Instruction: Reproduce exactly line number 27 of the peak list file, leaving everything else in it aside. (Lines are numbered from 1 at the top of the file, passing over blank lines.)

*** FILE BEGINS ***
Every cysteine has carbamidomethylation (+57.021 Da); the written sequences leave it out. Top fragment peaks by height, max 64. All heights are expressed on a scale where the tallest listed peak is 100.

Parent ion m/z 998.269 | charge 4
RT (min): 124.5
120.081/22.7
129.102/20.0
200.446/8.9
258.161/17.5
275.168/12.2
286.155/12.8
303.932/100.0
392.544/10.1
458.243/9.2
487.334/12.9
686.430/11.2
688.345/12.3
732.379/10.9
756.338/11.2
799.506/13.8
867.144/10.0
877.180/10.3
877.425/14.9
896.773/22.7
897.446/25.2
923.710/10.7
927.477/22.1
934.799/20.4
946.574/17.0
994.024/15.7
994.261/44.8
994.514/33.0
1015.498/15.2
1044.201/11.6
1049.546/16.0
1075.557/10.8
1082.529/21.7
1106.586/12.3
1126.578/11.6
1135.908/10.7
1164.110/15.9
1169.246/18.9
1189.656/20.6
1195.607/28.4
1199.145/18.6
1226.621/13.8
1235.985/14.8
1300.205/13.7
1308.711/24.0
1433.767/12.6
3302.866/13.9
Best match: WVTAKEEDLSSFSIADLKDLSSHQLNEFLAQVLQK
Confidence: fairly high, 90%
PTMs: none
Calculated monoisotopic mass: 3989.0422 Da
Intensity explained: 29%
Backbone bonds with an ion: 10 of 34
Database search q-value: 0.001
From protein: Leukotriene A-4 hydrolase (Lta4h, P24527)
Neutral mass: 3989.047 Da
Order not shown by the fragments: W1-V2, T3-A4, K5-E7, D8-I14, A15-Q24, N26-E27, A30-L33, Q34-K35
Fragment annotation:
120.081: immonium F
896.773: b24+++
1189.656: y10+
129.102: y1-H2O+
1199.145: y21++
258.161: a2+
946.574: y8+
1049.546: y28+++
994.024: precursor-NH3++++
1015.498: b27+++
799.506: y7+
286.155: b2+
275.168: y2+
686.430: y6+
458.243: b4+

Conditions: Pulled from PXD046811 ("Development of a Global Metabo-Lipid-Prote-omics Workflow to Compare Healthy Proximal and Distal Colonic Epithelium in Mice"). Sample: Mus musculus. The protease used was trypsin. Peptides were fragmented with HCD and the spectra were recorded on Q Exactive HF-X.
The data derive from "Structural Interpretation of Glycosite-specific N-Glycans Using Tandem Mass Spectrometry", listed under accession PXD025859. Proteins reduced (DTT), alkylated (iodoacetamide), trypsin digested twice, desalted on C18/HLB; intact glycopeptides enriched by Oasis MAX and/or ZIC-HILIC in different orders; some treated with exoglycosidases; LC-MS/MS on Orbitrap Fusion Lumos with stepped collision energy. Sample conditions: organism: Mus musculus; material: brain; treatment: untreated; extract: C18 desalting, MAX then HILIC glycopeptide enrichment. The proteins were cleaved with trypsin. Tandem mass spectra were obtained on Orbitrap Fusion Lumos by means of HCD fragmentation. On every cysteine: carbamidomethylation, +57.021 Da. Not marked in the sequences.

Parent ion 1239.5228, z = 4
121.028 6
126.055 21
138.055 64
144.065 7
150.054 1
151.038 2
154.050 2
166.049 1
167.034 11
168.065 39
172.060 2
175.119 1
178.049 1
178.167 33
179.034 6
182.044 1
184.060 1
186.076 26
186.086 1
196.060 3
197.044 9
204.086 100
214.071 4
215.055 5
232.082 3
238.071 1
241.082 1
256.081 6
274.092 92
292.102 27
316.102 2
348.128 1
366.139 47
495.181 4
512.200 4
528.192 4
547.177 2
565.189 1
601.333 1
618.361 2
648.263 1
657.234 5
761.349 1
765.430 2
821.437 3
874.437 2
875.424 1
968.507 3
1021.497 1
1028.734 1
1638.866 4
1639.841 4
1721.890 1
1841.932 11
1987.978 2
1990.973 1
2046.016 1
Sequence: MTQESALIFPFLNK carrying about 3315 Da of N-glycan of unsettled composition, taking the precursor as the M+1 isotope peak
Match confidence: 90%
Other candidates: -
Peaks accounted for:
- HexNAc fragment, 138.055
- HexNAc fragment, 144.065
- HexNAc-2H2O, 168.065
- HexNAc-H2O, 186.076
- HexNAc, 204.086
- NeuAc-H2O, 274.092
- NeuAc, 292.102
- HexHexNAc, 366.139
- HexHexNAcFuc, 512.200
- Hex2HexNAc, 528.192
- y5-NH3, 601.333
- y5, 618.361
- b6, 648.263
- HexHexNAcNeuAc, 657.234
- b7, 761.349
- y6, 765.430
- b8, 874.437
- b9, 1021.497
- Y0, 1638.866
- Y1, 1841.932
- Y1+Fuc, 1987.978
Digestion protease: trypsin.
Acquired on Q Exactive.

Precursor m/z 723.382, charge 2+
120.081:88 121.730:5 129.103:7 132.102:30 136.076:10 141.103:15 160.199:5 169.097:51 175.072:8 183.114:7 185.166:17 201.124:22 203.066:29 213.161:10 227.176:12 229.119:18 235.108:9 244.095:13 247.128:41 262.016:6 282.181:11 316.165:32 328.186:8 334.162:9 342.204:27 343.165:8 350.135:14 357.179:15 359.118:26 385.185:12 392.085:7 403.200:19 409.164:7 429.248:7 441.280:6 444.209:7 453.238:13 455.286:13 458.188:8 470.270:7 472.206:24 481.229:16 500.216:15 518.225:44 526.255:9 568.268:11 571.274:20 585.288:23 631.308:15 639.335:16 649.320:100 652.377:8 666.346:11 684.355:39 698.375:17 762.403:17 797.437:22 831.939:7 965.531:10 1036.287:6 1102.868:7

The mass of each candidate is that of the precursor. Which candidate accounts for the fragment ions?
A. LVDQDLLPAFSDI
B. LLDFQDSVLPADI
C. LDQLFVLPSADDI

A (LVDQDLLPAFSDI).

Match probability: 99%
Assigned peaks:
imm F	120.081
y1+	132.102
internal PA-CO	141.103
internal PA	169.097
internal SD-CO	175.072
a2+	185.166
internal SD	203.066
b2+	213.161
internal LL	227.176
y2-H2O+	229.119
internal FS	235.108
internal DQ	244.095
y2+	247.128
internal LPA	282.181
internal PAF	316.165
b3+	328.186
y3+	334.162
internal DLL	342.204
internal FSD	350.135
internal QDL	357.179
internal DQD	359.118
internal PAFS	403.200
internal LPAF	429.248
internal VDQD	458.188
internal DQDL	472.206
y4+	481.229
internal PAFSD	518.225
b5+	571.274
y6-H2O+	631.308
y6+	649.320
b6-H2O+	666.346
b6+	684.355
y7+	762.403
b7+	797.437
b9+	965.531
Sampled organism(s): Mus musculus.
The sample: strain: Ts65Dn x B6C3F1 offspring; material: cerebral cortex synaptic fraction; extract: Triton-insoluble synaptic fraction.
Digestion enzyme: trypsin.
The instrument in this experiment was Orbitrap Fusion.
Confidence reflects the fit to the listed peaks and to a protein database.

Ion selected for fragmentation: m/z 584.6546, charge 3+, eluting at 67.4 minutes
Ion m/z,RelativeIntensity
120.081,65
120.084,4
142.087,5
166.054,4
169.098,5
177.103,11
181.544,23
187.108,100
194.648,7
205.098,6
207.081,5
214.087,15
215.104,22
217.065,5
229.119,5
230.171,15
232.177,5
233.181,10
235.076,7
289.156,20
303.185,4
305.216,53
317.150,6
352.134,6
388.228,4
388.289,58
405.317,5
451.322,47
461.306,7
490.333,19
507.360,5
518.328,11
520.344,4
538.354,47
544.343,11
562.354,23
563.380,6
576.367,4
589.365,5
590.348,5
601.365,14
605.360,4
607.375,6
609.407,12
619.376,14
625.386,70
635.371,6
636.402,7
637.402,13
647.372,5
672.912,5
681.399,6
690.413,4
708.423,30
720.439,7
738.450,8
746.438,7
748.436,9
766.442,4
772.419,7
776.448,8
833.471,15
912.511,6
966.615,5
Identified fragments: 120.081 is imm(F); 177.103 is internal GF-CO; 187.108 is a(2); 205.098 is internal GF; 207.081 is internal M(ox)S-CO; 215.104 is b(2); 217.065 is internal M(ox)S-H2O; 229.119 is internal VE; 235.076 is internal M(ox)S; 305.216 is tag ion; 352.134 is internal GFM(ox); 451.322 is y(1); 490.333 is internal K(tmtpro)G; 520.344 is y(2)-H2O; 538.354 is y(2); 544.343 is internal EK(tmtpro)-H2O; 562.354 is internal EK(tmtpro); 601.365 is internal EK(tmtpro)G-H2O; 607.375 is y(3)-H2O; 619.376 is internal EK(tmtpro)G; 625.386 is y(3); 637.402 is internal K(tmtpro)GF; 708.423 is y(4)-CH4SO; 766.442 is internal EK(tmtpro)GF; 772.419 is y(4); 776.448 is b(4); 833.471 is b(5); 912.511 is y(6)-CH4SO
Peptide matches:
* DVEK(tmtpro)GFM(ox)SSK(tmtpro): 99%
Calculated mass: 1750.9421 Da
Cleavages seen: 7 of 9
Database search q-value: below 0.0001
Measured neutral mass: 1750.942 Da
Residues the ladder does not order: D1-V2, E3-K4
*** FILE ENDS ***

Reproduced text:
946.574/17.0